HRSA Requirements for Strategic Planning

In the past 2-3 years, priorities for health centers have shifted dramatically, which for many resulted in putting goals and objectives within their strategic plan on hold. As Covid-19 becomes endemic and we are now moving into flu season, a lot of health centers are revisiting their strategic plan and looking at what that document means to them and their Board of Directors. Having a strategic plan is a program requirement; in fact, it can be found in Chapter 19-Board Authority, Element C, which requires “a long-range plan/strategic plan, but not limited to identifying health center priorities and adopting a three-year plan for financial management and capital expenditures”[1]. A three-year plan normally coincides with the Service Area Competition (SAC) application which health centers must complete to maintain federal funding. Having a plan that only addresses financial management and capital expenditures along with some health priorities may minimally meet the fulfillment of this part of the requirement, but it is not an industry best practice. Remember, the program requirements are the foundation, not the ceiling.

A strategic plan developed by the Board of Directors and health center staff works to create objectives and set goals for where the health center sees itself in the long-term. With goals and objectives established, having a plan allows a health center to work towards and achieve the goals set. It is essentially a road map to achieve goals and objectives that are based on documentation, such as needs assessments, focus groups, patient and staff surveys, etc.

To develop a strategic plan, a health center should:

  1. Complete or review a community needs assessment. This needs assessment should drive the strategic plan and identify issues. For example, if a health center doesn’t provide dental services in-house (only through a written referral arrangement), and the needs assessment demonstrates that patients must drive over 20 miles to the closest dentist that accepts uninsured/Medicaid patients, this may be a situation the health center wants to research.  The health center could complete a financial analysis and evaluate whether having a dental program in-house may be beneficial to the health center and decrease barriers in accessing care.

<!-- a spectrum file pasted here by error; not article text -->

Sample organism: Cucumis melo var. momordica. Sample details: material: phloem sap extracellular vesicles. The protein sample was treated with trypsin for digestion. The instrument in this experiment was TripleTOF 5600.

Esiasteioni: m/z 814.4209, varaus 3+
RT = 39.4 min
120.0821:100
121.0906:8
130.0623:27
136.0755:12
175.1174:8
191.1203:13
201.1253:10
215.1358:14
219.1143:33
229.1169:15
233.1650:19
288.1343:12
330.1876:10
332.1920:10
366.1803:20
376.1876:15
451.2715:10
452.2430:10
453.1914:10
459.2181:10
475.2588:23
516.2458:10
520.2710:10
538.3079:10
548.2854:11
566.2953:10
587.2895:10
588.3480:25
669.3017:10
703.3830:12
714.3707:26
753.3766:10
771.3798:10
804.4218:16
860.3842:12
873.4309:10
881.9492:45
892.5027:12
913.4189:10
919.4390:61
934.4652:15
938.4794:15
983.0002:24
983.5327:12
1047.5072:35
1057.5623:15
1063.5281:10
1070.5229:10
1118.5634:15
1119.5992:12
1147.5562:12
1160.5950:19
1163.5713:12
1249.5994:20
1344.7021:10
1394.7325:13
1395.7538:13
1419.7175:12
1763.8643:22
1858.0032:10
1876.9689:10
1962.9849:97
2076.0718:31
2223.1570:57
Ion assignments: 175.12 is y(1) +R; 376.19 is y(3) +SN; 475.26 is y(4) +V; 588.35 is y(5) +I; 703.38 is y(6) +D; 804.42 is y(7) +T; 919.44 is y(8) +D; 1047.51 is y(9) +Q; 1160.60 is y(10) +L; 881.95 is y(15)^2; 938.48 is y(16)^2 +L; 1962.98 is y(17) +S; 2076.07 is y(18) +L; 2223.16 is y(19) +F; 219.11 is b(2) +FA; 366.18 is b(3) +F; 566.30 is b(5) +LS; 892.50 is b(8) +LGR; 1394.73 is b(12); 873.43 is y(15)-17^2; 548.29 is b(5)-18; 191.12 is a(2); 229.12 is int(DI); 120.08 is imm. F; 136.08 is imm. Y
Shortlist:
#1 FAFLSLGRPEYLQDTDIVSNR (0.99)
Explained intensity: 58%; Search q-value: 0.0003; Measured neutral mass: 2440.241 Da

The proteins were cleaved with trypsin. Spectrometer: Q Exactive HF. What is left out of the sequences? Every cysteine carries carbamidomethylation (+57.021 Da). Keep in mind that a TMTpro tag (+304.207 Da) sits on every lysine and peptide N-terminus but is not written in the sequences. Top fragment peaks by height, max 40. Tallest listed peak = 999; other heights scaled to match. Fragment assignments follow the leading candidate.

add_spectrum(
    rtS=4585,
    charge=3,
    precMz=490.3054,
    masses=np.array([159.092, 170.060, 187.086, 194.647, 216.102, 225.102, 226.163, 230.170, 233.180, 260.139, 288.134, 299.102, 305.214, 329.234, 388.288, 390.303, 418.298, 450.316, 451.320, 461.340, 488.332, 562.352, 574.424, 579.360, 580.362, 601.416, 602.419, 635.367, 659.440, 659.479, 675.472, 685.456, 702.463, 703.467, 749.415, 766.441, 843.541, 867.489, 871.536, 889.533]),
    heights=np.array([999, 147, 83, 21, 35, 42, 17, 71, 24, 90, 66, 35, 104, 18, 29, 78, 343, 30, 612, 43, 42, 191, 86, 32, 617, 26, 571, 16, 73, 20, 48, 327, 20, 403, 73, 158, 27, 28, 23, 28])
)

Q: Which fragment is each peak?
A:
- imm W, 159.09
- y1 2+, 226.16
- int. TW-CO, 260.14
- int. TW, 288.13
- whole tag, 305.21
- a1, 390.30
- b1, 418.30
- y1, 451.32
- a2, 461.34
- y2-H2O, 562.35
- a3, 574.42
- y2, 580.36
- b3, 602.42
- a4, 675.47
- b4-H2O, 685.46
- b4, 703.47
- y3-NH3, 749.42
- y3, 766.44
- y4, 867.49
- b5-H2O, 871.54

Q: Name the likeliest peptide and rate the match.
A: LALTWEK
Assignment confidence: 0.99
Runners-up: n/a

2. Complete an environmental analysis. This can be completed through a SWOT analysis (Strengths, Weaknesses, Opportunities and Threats) which will help determine existing capabilities, challenges, and/or opportunities that a health center may want to pursue.
  3. Identifying recurring themes or opportunities can help identify the strategic direction of the organization and provide objectives and goals to add to the strategic plan. As an example, would adding services lines such as additional diabetic care, or hiring a diabetic educator help improve diabetic care to patients?
  4. Creating a strategic plan brings together the Board of Directors and health center staff to ensure that any goals and objectives developed are reasonable and achievable. It is imperative that SMART[2] goals are utilized. For example, if a health center wants to reach a goal of having 90-120 days cash on hand, this will take planning and specific tactics/steps to accomplish, and may be considered a long-term goal. In order words, by “Year 3, XXXX will have 90 days cash on hand”. The strategic plan will have to identify the steps needed to be taken to achieve 90 days cash on hand, who will be responsible for this goal, and how to reach this goal by the end of Year 3.
  5. The strategic plan shouldn’t be sitting on a shelf gathering dust; it should be a living document and updates should be provided to the Board of Directors and staff. Providing regular updates (such as quarterly) to the health center leadership and Board allows for any changes to be made to either the goal or objective.


Although the Health Center Program Requirements have provided a guide as to what should be included in a strategic plan, it is the responsibility of the health center to determine what is included in the plan. A strategic plan must be reasonable, clearly defined and not overstated. For more information, please visit :



[2] SMART goals are “Specific, Measurable, Attainable, Relevant and Time-based”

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